There are ways to be around people and still hold your ground, draw provisional lines, and take breaks. It’s possible to limit a relationship without deeming the other person awful. It is not only possible, but essential to public discussion, substantial friendship, and solitude. Who am I, if I must dismiss and disparage someone just to go off on my own or be with others? Doesn’t that cheapen the subsequent aloneness or company?

As for whether we deserve to be around people we love, people whose company we enjoy–yes, of course. But we also deserve to be around those whose presence is not so easy for us. When appropriately bounded, such a relationship can have meaning and beauty. Some of my best friendships had an awkward start; they grew strong when we let each other know what we did and didn’t want.

I hope never to call a person “toxic”; if it’s my reactions that trouble me, I can address them appropriately; if it’s the person’s actions, I can find a more specific term.

Image credit: I took this photo in Fort Tryon Park.

Update: Here’s an article by Marcel Schwantes (published in Inc.) advising people to cut “toxic” co-workers from their lives as a way of keeping “good boundaries.” Here’s a quote:

5. Cut ties with people who kiss up to management.

They will go out of their way to befriend and manipulate management in order to negotiate preferential treatment–undue pay raises, training, time off, or special perks that nobody else knows about or gets. Keep an eye out for colleagues who spend way more face time with their managers than usual. The wheels of favoritism may be in motion. Time to cut ties.

What? You don’t even know why the person is spending “face time” with management. Why conclude that it’s “time to cut ties”?

This anti-“toxic” stance of this article (and others like it) is much too self-satisfied and self-assured. 

A Cry for Coherence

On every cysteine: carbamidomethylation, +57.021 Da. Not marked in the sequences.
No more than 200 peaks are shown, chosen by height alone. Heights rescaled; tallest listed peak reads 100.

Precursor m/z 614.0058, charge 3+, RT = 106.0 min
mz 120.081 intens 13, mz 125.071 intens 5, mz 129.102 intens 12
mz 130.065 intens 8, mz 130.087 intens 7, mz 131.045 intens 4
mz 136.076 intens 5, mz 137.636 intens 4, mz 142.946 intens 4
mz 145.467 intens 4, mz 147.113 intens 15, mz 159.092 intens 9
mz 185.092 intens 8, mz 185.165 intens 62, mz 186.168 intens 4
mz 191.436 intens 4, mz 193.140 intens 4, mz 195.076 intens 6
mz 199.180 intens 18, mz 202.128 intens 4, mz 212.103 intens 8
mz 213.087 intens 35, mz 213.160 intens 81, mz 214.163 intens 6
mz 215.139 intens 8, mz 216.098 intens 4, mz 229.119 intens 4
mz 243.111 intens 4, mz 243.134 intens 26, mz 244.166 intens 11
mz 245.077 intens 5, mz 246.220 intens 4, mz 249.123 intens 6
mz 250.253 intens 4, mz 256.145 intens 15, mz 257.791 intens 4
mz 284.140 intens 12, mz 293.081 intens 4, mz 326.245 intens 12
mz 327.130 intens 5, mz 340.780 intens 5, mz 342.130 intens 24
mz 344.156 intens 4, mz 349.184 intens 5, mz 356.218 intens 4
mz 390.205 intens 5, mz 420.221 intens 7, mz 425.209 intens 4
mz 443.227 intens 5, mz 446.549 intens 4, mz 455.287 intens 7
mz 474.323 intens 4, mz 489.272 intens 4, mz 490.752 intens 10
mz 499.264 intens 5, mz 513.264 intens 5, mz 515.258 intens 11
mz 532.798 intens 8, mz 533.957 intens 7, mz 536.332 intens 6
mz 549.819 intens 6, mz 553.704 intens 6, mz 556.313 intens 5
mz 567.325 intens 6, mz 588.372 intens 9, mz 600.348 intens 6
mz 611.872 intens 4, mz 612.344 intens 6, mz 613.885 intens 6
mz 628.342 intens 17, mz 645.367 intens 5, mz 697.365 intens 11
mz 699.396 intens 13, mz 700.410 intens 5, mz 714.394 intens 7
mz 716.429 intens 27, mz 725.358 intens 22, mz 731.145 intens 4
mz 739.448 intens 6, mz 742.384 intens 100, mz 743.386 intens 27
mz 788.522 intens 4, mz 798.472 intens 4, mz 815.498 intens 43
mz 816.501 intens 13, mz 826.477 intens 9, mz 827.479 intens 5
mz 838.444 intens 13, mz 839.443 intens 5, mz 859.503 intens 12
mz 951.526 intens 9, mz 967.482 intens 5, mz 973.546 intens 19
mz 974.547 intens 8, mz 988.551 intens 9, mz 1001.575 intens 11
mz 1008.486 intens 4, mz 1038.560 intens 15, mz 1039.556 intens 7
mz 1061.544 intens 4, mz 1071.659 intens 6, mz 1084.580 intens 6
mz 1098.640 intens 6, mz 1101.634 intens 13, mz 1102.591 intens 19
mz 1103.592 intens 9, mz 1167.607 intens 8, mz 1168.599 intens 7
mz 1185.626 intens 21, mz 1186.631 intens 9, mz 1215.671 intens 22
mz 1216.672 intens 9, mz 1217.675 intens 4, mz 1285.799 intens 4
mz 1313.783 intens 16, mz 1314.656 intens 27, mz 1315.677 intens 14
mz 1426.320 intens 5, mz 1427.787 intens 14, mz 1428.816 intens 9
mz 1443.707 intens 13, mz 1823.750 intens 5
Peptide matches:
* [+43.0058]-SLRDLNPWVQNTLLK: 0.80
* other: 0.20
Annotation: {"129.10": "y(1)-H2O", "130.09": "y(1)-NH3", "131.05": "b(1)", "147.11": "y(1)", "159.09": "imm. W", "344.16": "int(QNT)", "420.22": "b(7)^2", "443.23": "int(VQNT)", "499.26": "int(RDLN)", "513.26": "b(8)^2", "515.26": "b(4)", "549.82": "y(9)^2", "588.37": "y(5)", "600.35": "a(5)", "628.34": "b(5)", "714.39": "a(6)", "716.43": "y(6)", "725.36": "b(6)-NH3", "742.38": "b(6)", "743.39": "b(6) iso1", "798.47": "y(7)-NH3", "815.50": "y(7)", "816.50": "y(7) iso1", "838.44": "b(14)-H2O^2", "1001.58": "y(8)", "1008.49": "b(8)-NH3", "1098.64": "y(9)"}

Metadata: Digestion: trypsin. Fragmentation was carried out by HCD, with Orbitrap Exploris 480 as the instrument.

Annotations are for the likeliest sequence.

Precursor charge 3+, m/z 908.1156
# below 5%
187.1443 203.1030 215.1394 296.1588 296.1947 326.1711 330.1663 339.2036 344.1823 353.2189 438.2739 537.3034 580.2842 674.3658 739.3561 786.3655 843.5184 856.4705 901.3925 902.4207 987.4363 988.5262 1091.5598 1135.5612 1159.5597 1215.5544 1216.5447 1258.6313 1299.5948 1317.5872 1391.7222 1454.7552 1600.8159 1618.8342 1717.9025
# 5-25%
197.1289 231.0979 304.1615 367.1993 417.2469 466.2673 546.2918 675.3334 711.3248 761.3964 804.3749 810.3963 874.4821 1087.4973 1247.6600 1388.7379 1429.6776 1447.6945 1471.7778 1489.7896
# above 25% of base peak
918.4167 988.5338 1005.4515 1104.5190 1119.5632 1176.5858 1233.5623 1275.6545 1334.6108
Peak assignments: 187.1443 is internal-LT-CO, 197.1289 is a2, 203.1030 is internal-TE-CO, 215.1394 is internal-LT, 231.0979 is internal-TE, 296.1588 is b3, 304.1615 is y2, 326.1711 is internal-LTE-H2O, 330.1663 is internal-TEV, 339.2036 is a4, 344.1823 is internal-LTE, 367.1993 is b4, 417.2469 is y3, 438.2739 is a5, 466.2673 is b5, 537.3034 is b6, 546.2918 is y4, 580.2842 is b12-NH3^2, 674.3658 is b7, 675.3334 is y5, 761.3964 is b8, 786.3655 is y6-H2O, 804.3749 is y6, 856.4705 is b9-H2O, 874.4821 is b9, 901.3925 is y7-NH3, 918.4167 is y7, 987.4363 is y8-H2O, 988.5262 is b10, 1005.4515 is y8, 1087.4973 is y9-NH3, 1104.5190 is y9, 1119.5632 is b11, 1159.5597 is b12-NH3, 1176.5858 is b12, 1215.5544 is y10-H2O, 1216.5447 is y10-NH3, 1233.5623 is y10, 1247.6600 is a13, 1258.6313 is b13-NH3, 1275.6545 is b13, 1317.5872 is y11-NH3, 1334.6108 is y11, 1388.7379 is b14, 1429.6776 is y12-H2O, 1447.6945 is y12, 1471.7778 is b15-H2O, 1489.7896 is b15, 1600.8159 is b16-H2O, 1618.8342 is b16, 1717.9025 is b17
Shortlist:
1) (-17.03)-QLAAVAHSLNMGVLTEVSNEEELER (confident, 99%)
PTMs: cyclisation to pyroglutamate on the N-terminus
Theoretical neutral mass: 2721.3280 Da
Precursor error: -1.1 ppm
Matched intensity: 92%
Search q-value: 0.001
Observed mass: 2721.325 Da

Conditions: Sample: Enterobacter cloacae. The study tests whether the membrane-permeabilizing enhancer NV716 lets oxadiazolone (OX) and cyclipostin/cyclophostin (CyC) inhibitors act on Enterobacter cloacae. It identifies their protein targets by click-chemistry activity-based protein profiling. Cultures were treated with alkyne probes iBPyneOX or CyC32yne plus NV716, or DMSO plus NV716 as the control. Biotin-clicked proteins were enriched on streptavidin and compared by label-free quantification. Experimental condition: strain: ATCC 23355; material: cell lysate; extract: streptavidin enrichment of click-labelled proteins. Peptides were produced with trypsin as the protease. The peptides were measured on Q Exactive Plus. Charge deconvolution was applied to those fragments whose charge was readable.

bikerideTwo Jewish cemeteries in the U.S. have been vandalized over the past week: one in University City, Missouri (just west of St. Louis), and one in Philadelphia. Donations for repairs have been pouring in; much more needs to be done.

I don’t need to explain why people across cultures bury, honor, and remember the dead–and what this means in Jewish history and faith. I imagine that the criminals know some of this already; that may be why they toppled the headstones. They may have thought that they could hurt the dignity of the living and the dead at once.

If so, they are wrong. They caused damage and anguish, but the dignity they hurt was their own.

Yet I doubt that they fully understand what they did. They may not have considered the grief they were causing, and the depth of that grief–how many families of the deceased have relatives who died in mass graves or were burned alive. They may not have known what it means to have a burial and a stone with a name–a sacred place–and what this has meant over the centuries. If they did know, then they must have broken with those they were hurting; they may have thought, “This has nothing to do with me” or “These people deserve no better.” They probably did not know that when you break a grave, you break yourself, not only the self of the moment, with its immediate wants and needs, but the self that goes back in time, that is not only self but also ancestors, neighbors, strangers met in passing.

That doesn’t make the situation better or more comprehensible. The hate crimes over the past few months–against people of a range of backgrounds–have been far-flung and confusing. Some of these acts seem to be provoked and incited by Trump; some may have been long in the planning. Some may come from individuals, some from organizations. Some may have sources and motives that we don’t yet know. The responses, too, have been scattered–many responses have come over Twitter and have consisted of broken expressions.

Coherent speech resists the fragmentation. Sometimes the words don’t come; sometimes they come slowly or don’t come out quite right. (I started this post last night but had trouble putting words together, so I waited until morning.)  Sometimes words are not even needed or appropriate. But a full sentence is not to be taken for granted; it can be built up and broken down.

Many people are responding with donations, volunteer work, and more. The mayor of Philadelphia has said that authorities are doing all they can to find the perpetrators. There will be more information on specific actions that people can take. But the response is internal, too; there is nothing trivial in the gathering of thoughts, feelings, and words.

My thoughts are with those who those who lie buried in these cemeteries, those who have loved ones there, and everyone in pain over what has happened. I will speak up as I can, as well as I can, and will watch for more ways to help.

Image credit: I took the photo when biking along the Hudson the other day.

Note: I made a few edits to this piece after posting it.